How to protect yourself from Google’s Sensorvault surveillance program
It’s a scary thought: You and your friends are marching for gun control, climate action or social justice when a crime happens a mile or two away. Now you and the thousands of people who attended are suspects. And guess who turned you in: Google.
That’s because Google knows where you are right now, even if location tracking on your Google apps is turned off. And the company is handing over your location information to law enforcement agencies.
Google calls this program “Sensorvault” and its use by law enforcement for nearly 10 years was a well-kept secret until the New York Times recently exposed Google’s operation.
The truly troubling part is that you don’t have to be involved in a crime to be targeted by the police when you’re in the vicinity of a crime. Google’s Sensorvault stores your minute-by-minute travel via the Google apps on your mobile phone. One chief of police even boasted that Google can go beyond just a single location to show your “pattern of life.“
There are some ways you may be able to protect yourself from Google’s surveillance program. One word of caution: This solution isn’t foolproof, because Google could still be tracking your whereabouts, even after taking these steps.
Turn off Location History.
Because Sensorvault uses data from your location history, you should first turn this feature off in your Google account. If you’re on an iPhone and don’t use any Google apps (like Maps), you should be okay, but most iPhone users do have these apps installed.
- On a computer, visit the Activity Controls page for your Google account (and make sure you’re signed in).
- Click the slider next to Location History and ensure it’s greyed out.
Delete your Location History.
Now that your Location History is turned off, it’s probably a good idea to delete your previous location data as well.
- On the same screen under Location History, click “Manage Activity,” which will bring you to a map showing the timeline of your historical location data.
- In the lower right corner, click on the gear icon, which will bring up a menu.
- Click “Delete all Location History” and when prompted, click the check box and continue to delete your Location History.
On an Android or iPhone
If you don’t have access to a computer, here’s how you can turn off and delete your Location History. (The Location History feature should be off by default but you may have been asked to turn it on at some point and done so.)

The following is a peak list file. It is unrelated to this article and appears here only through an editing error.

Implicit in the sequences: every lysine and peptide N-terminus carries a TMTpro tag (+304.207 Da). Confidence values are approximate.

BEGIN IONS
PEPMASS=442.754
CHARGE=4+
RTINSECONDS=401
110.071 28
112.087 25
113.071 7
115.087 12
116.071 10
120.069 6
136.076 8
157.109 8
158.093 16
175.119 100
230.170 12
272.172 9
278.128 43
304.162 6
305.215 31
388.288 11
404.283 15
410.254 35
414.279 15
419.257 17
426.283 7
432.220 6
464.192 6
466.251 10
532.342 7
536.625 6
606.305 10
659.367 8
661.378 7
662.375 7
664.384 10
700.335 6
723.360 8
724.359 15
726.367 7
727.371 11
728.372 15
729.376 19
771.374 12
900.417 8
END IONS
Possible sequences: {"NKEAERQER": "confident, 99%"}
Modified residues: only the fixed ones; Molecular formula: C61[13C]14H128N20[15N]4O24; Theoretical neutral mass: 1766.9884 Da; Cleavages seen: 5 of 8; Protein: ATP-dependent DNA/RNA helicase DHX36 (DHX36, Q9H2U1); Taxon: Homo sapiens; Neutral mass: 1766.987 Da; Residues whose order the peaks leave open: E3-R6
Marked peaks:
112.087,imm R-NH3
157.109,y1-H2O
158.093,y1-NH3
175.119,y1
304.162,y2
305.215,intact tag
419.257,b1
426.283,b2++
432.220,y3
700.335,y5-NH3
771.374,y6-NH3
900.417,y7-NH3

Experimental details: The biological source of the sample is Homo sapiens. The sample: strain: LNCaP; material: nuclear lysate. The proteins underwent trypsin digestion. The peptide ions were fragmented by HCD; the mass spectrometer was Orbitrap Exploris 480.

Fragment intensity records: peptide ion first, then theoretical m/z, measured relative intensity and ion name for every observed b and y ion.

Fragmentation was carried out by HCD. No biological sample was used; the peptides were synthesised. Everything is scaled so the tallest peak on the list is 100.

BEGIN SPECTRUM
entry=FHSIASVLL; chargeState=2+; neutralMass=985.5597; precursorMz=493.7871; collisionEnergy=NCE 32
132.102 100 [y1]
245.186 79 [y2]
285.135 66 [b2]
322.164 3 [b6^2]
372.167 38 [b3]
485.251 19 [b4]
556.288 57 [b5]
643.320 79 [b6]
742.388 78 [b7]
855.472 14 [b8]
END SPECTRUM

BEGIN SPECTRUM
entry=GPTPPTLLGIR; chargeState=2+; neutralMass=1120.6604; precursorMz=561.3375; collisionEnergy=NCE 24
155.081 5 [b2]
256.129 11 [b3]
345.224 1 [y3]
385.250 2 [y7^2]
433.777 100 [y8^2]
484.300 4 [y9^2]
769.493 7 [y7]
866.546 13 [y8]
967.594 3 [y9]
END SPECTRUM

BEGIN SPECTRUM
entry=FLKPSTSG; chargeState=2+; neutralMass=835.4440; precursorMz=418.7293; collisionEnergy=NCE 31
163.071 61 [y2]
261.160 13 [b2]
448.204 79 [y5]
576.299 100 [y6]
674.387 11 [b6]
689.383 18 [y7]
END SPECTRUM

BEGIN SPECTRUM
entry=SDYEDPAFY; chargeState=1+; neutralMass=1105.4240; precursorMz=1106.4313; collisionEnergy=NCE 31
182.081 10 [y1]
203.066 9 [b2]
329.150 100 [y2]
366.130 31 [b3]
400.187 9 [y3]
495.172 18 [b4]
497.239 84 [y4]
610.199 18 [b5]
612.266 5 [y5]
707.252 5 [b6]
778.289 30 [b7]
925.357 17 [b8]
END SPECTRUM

The easiest way is through the Google Maps app. Open the app, then tap the menu icon in the top left corner (the three lines). Tap Your timeline, then tap the three dots in the top right corner. Tap Settings and privacy. Below you’ll see Location History is on or Location History is off. If it’s on, tap it, then, on the Location History screen, toggle off Location History. You’ll be asked if you want to Pause Location History? Tap Pause at the lower right.
To delete your Location History, open Google Maps, tap the menu icon in the top left corner (the three lines). Tap Your timeline, then tap the three dots in the top right corner. Tap Settings and privacy. Now tap Delete all Location History. Going forward, you can choose to delete your Location History on a regular basis. Tap Automatically delete Location History and you’ll be given a choice: delete your Location History every 3 months or every 18 months. Although many have suggested that 3 months is the minimum time Google needs to derive what value it can from your Location History — and that deleting your Location History every 3 months (or 18) is like closing the barn door after the horse has galloped away.
While disabling and deleting Location History from your Google account and devices may protect you from Google’s surveillance, the company continues to track other users and provide information to law enforcement. In fact, some Google apps will still automatically time- and location-stamp your whereabouts without your explicit consent whether or not Location History is disabled.
That’s why we urge you to sign our petition demanding that Google shut down the Sensorvault program once and for all to stop this gross breach of privacy. You can learn more and sign the petition here.